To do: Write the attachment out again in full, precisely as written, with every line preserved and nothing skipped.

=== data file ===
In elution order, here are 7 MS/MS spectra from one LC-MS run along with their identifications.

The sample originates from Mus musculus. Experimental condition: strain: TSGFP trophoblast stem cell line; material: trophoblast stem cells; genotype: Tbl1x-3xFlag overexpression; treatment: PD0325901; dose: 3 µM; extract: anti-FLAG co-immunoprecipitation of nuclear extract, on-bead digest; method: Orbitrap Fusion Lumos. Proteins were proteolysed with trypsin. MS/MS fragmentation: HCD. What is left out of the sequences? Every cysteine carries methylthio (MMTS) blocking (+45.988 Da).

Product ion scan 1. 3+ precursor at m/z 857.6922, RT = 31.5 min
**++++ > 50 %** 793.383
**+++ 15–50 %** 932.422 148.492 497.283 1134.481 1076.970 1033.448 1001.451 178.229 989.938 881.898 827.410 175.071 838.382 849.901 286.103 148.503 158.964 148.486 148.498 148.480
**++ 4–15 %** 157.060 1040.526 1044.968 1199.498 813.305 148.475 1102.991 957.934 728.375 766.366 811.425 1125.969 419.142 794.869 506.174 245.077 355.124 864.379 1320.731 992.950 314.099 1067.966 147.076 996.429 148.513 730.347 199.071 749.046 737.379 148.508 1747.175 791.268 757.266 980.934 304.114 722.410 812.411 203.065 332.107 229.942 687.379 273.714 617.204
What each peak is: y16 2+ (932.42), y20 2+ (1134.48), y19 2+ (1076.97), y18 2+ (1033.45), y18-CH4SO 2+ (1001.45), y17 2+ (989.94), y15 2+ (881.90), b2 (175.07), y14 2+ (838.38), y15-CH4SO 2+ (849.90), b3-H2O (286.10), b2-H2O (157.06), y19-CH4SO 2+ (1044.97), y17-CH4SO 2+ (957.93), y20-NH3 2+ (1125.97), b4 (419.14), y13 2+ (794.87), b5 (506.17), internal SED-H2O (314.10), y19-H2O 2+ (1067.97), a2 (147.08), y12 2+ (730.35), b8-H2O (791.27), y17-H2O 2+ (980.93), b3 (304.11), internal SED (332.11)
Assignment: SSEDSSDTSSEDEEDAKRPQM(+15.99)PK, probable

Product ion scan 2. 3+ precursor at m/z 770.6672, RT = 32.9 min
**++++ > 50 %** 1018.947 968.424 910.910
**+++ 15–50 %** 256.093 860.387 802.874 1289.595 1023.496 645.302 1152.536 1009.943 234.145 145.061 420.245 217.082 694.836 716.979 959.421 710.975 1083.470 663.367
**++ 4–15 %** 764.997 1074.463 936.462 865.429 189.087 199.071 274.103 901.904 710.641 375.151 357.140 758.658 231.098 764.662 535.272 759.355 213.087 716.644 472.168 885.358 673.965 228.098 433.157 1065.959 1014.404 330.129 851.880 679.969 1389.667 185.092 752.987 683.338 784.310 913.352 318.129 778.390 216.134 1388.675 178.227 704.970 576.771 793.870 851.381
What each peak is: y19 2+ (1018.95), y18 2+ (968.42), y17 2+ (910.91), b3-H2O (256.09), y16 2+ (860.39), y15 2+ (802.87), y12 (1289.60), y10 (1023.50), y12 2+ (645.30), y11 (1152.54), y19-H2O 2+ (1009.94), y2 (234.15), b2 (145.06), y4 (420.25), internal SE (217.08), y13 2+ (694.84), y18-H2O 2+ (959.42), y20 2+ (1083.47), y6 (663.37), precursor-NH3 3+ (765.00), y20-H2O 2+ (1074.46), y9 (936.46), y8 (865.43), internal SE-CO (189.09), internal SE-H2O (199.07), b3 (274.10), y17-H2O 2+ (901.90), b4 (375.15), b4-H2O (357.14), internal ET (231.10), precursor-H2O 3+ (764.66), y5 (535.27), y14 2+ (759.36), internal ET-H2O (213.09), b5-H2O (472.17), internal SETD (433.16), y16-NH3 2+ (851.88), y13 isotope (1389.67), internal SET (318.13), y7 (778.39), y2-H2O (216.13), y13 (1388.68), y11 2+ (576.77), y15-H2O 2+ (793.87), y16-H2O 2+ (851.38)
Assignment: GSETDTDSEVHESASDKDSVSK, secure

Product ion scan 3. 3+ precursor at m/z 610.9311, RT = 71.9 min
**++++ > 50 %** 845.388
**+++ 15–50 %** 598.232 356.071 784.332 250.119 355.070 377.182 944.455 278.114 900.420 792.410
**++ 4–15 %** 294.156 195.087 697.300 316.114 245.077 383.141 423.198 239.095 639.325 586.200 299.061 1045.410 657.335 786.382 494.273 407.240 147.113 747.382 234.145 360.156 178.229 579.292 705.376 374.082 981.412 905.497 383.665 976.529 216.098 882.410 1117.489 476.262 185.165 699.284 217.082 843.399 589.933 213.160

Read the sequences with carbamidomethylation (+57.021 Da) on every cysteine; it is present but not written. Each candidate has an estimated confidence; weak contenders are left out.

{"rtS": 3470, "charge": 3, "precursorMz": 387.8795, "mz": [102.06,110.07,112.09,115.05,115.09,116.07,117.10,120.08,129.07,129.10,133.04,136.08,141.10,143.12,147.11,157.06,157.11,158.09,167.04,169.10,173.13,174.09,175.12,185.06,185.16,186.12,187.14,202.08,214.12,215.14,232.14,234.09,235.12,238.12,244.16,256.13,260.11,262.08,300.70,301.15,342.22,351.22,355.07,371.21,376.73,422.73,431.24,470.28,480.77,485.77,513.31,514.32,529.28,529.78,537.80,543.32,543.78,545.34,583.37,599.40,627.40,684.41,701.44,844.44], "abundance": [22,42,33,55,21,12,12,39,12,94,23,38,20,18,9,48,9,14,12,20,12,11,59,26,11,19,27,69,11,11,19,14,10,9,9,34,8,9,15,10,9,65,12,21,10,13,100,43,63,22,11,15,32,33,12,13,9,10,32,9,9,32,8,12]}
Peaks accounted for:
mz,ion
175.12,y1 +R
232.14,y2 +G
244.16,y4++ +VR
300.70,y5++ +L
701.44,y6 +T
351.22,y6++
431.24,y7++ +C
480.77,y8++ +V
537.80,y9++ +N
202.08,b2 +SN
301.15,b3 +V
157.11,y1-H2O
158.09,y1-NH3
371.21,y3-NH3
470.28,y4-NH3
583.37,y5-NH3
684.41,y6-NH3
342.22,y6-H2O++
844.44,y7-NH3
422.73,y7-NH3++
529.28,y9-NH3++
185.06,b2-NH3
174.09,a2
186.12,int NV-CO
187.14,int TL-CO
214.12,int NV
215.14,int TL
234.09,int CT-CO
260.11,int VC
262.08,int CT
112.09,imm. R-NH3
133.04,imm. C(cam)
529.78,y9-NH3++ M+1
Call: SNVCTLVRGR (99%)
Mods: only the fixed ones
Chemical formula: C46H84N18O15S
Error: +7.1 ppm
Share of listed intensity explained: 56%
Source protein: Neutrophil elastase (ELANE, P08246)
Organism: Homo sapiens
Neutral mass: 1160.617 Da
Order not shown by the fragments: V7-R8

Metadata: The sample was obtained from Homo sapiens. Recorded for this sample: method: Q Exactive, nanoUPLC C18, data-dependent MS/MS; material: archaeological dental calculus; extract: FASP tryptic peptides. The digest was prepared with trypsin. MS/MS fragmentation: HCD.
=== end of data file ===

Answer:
In elution order, here are 7 MS/MS spectra from one LC-MS run along with their identifications.

The sample originates from Mus musculus. Experimental condition: strain: TSGFP trophoblast stem cell line; material: trophoblast stem cells; genotype: Tbl1x-3xFlag overexpression; treatment: PD0325901; dose: 3 µM; extract: anti-FLAG co-immunoprecipitation of nuclear extract, on-bead digest; method: Orbitrap Fusion Lumos. Proteins were proteolysed with trypsin. MS/MS fragmentation: HCD. What is left out of the sequences? Every cysteine carries methylthio (MMTS) blocking (+45.988 Da).

Product ion scan 1. 3+ precursor at m/z 857.6922, RT = 31.5 min
**++++ > 50 %** 793.383
**+++ 15–50 %** 932.422 148.492 497.283 1134.481 1076.970 1033.448 1001.451 178.229 989.938 881.898 827.410 175.071 838.382 849.901 286.103 148.503 158.964 148.486 148.498 148.480
**++ 4–15 %** 157.060 1040.526 1044.968 1199.498 813.305 148.475 1102.991 957.934 728.375 766.366 811.425 1125.969 419.142 794.869 506.174 245.077 355.124 864.379 1320.731 992.950 314.099 1067.966 147.076 996.429 148.513 730.347 199.071 749.046 737.379 148.508 1747.175 791.268 757.266 980.934 304.114 722.410 812.411 203.065 332.107 229.942 687.379 273.714 617.204
What each peak is: y16 2+ (932.42), y20 2+ (1134.48), y19 2+ (1076.97), y18 2+ (1033.45), y18-CH4SO 2+ (1001.45), y17 2+ (989.94), y15 2+ (881.90), b2 (175.07), y14 2+ (838.38), y15-CH4SO 2+ (849.90), b3-H2O (286.10), b2-H2O (157.06), y19-CH4SO 2+ (1044.97), y17-CH4SO 2+ (957.93), y20-NH3 2+ (1125.97), b4 (419.14), y13 2+ (794.87), b5 (506.17), internal SED-H2O (314.10), y19-H2O 2+ (1067.97), a2 (147.08), y12 2+ (730.35), b8-H2O (791.27), y17-H2O 2+ (980.93), b3 (304.11), internal SED (332.11)
Assignment: SSEDSSDTSSEDEEDAKRPQM(+15.99)PK, probable

Product ion scan 2. 3+ precursor at m/z 770.6672, RT = 32.9 min
**++++ > 50 %** 1018.947 968.424 910.910
**+++ 15–50 %** 256.093 860.387 802.874 1289.595 1023.496 645.302 1152.536 1009.943 234.145 145.061 420.245 217.082 694.836 716.979 959.421 710.975 1083.470 663.367
**++ 4–15 %** 764.997 1074.463 936.462 865.429 189.087 199.071 274.103 901.904 710.641 375.151 357.140 758.658 231.098 764.662 535.272 759.355 213.087 716.644 472.168 885.358 673.965 228.098 433.157 1065.959 1014.404 330.129 851.880 679.969 1389.667 185.092 752.987 683.338 784.310 913.352 318.129 778.390 216.134 1388.675 178.227 704.970 576.771 793.870 851.381
What each peak is: y19 2+ (1018.95), y18 2+ (968.42), y17 2+ (910.91), b3-H2O (256.09), y16 2+ (860.39), y15 2+ (802.87), y12 (1289.60), y10 (1023.50), y12 2+ (645.30), y11 (1152.54), y19-H2O 2+ (1009.94), y2 (234.15), b2 (145.06), y4 (420.25), internal SE (217.08), y13 2+ (694.84), y18-H2O 2+ (959.42), y20 2+ (1083.47), y6 (663.37), precursor-NH3 3+ (765.00), y20-H2O 2+ (1074.46), y9 (936.46), y8 (865.43), internal SE-CO (189.09), internal SE-H2O (199.07), b3 (274.10), y17-H2O 2+ (901.90), b4 (375.15), b4-H2O (357.14), internal ET (231.10), precursor-H2O 3+ (764.66), y5 (535.27), y14 2+ (759.36), internal ET-H2O (213.09), b5-H2O (472.17), internal SETD (433.16), y16-NH3 2+ (851.88), y13 isotope (1389.67), internal SET (318.13), y7 (778.39), y2-H2O (216.13), y13 (1388.68), y11 2+ (576.77), y15-H2O 2+ (793.87), y16-H2O 2+ (851.38)
Assignment: GSETDTDSEVHESASDKDSVSK, secure

Product ion scan 3. 3+ precursor at m/z 610.9311, RT = 71.9 min
**++++ > 50 %** 845.388
**+++ 15–50 %** 598.232 356.071 784.332 250.119 355.070 377.182 944.455 278.114 900.420 792.410
**++ 4–15 %** 294.156 195.087 697.300 316.114 245.077 383.141 423.198 239.095 639.325 586.200 299.061 1045.410 657.335 786.382 494.273 407.240 147.113 747.382 234.145 360.156 178.229 579.292 705.376 374.082 981.412 905.497 383.665 976.529 216.098 882.410 1117.489 476.262 185.165 699.284 217.082 843.399 589.933 213.160

Read the sequences with carbamidomethylation (+57.021 Da) on every cysteine; it is present but not written. Each candidate has an estimated confidence; weak contenders are left out.

{"rtS": 3470, "charge": 3, "precursorMz": 387.8795, "mz": [102.06,110.07,112.09,115.05,115.09,116.07,117.10,120.08,129.07,129.10,133.04,136.08,141.10,143.12,147.11,157.06,157.11,158.09,167.04,169.10,173.13,174.09,175.12,185.06,185.16,186.12,187.14,202.08,214.12,215.14,232.14,234.09,235.12,238.12,244.16,256.13,260.11,262.08,300.70,301.15,342.22,351.22,355.07,371.21,376.73,422.73,431.24,470.28,480.77,485.77,513.31,514.32,529.28,529.78,537.80,543.32,543.78,545.34,583.37,599.40,627.40,684.41,701.44,844.44], "abundance": [22,42,33,55,21,12,12,39,12,94,23,38,20,18,9,48,9,14,12,20,12,11,59,26,11,19,27,69,11,11,19,14,10,9,9,34,8,9,15,10,9,65,12,21,10,13,100,43,63,22,11,15,32,33,12,13,9,10,32,9,9,32,8,12]}
Peaks accounted for:
mz,ion
175.12,y1 +R
232.14,y2 +G
244.16,y4++ +VR
300.70,y5++ +L
701.44,y6 +T
351.22,y6++
431.24,y7++ +C
480.77,y8++ +V
537.80,y9++ +N
202.08,b2 +SN
301.15,b3 +V
157.11,y1-H2O
158.09,y1-NH3
371.21,y3-NH3
470.28,y4-NH3
583.37,y5-NH3
684.41,y6-NH3
342.22,y6-H2O++
844.44,y7-NH3
422.73,y7-NH3++
529.28,y9-NH3++
185.06,b2-NH3
174.09,a2
186.12,int NV-CO
187.14,int TL-CO
214.12,int NV
215.14,int TL
234.09,int CT-CO
260.11,int VC
262.08,int CT
112.09,imm. R-NH3
133.04,imm. C(cam)
529.78,y9-NH3++ M+1
Call: SNVCTLVRGR (99%)
Mods: only the fixed ones
Chemical formula: C46H84N18O15S
Error: +7.1 ppm
Share of listed intensity explained: 56%
Source protein: Neutrophil elastase (ELANE, P08246)
Organism: Homo sapiens
Neutral mass: 1160.617 Da
Order not shown by the fragments: V7-R8

Metadata: The sample was obtained from Homo sapiens. Recorded for this sample: method: Q Exactive, nanoUPLC C18, data-dependent MS/MS; material: archaeological dental calculus; extract: FASP tryptic peptides. The digest was prepared with trypsin. MS/MS fragmentation: HCD.